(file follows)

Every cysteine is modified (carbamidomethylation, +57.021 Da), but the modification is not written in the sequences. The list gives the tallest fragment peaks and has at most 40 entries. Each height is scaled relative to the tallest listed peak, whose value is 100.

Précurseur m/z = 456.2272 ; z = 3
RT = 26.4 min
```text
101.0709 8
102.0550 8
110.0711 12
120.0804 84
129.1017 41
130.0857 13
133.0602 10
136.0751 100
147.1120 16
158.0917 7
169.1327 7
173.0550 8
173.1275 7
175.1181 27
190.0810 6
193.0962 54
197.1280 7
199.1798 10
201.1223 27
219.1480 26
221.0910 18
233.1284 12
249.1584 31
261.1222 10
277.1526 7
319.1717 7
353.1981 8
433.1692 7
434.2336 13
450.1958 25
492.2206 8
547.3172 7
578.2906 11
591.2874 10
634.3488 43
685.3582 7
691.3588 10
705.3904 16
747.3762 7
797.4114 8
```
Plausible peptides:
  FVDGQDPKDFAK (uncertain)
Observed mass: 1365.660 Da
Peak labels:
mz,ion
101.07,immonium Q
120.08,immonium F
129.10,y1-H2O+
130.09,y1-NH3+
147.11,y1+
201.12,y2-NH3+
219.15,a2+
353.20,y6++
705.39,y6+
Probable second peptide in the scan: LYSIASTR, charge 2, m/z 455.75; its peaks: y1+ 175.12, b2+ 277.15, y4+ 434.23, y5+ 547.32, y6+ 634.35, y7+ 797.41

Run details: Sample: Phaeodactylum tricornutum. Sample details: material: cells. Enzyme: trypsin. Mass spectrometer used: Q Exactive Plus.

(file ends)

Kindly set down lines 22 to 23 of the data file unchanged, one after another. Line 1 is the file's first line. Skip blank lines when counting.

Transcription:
199.1798 10
201.1223 27